There continues to be a distinct lack of significant formal liquidation processes in Hong Kong. As an indication of how the Hong Kong insolvency regime is viewed externally, the lowest score Hong Kong received from the World Bank's Doing Business report 201849 was in the resolving insolvency section, ranking 43rd, compared to its overall ease of doing business ranking of 5.

The Hong Kong economy remains reasonably buoyant and there are, as a consequence, limited defaults on debt obligations. However, there has been a recent increase in defaults by companies either listed in or with connections to Hong Kong with significant business operations in China. This is considered further in Section V.


i Re Z-Obee Holdings Ltd

The Z-Obee case50 is a good example of both the flexibility of the Hong Kong courts and of judicial cooperation across common law jurisdictions. Initially, provisional liquidators had been appointed in Hong Kong to Z-Obee Holdings Limited (a Bermuda-incorporated, Hong Kong overseas registered company). However, concern about the impact of Re Legend51 (see Section I.iii, 'Provisional liquidation') and the inability to appoint PLs solely for the purpose of restructuring in Hong Kong meant that the parties had to adopt an unusual and novel approach to the restructuring.

A successful application was made by the company to appoint PLs in Bermuda for the purpose of facilitating a restructuring. (There is no equivalent restriction in Bermuda on appointing PLs solely for the purpose of restructuring, i.e., the restrictions in Re Legend do not apply.) The Bermudian PLs were then granted recognition by the Hong Kong court, which at the same time discharged the PLs who had been appointed in Hong Kong. The recognition expressly recognised that the Bermudian PLs had the power to carry out a restructuring of the company. The Hong Kong court then approved a scheme of arrangement proposed by the Bermudian PLs in Hong Kong.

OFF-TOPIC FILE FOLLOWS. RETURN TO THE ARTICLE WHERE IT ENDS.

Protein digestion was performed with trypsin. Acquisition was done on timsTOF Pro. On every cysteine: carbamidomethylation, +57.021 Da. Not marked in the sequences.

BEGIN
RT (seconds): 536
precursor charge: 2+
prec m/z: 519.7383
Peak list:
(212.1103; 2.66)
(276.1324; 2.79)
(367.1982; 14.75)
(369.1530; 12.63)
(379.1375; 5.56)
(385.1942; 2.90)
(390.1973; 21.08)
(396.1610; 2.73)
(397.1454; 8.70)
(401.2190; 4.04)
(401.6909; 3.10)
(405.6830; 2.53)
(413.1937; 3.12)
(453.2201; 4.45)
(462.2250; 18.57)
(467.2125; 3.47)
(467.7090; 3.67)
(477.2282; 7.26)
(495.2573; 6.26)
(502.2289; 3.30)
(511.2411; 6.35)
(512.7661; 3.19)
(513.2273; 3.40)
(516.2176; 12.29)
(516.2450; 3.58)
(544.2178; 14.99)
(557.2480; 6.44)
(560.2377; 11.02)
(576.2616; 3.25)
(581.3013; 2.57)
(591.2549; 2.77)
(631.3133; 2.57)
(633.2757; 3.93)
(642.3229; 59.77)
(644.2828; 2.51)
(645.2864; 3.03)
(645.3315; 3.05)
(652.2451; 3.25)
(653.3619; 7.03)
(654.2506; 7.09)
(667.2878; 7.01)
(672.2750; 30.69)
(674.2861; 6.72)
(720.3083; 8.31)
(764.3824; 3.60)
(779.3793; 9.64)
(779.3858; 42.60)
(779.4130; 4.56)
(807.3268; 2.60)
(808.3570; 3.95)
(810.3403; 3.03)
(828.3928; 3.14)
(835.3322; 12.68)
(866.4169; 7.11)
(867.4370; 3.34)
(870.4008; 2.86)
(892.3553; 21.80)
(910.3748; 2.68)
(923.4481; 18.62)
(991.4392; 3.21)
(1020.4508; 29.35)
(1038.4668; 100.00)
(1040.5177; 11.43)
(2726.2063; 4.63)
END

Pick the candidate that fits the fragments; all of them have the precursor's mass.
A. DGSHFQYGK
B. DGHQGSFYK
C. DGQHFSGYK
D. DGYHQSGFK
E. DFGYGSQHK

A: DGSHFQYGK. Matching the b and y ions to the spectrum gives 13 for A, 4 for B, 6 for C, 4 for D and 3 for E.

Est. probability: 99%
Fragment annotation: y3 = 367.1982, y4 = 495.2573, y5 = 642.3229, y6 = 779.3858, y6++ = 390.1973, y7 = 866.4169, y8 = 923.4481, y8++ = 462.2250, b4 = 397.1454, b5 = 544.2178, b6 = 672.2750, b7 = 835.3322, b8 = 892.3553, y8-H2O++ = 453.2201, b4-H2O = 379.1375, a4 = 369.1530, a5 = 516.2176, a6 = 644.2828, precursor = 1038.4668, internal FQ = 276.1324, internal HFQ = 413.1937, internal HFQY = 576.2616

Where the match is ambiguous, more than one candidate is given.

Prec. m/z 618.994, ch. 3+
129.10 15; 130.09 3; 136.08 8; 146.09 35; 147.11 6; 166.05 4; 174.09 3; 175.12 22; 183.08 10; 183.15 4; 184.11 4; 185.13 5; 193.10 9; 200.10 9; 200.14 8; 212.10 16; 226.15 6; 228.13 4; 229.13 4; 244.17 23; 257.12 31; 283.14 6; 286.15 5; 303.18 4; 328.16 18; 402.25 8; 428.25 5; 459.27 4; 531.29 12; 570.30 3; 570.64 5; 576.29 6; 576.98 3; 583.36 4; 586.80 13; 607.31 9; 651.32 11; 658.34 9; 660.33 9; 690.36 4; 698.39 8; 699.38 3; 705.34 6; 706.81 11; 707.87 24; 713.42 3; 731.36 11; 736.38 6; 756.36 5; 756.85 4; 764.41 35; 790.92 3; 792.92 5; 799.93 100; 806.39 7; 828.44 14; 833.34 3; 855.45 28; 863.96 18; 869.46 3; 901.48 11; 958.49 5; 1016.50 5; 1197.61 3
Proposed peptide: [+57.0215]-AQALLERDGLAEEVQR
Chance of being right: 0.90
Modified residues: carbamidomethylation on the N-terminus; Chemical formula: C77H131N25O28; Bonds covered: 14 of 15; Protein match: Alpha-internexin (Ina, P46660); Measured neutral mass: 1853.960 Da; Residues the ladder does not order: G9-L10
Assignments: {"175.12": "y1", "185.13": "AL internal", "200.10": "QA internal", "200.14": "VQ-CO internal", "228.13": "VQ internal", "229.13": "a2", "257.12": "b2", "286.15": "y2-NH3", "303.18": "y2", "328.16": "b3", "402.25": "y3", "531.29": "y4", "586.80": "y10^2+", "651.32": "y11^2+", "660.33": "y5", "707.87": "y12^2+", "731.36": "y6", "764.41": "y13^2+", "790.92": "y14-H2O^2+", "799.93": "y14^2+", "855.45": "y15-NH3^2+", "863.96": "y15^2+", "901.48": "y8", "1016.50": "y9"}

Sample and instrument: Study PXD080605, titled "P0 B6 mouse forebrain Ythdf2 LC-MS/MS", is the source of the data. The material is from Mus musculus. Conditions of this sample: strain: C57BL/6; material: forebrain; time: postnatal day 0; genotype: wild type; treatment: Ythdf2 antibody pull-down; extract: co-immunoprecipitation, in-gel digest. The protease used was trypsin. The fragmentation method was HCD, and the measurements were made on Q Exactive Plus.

This case is interesting for its novel and pragmatic approach to facilitating restructurings in Hong Kong in the absence of a formal corporate rescue regime and while the restrictions of Re Legend apply.

ii Re China Solar Energy Holdings Ltd

A creditor of China Solar Energy Holdings Ltd, a company incorporated in Bermuda and listed on the Hong Kong Stock Exchange (HKSE), issued a summons to remove the PLs who had been appointed to the company on the grounds that their sole remaining function was to complete the company's restructuring. The main thrust of the creditor's argument was that the decision in Re Legend52 prevented PLs from being appointed solely for the purpose of restructuring in Hong Kong. It should be noted that the PLs were originally appointed on asset preservation grounds but were also granted powers to promulgate a restructuring.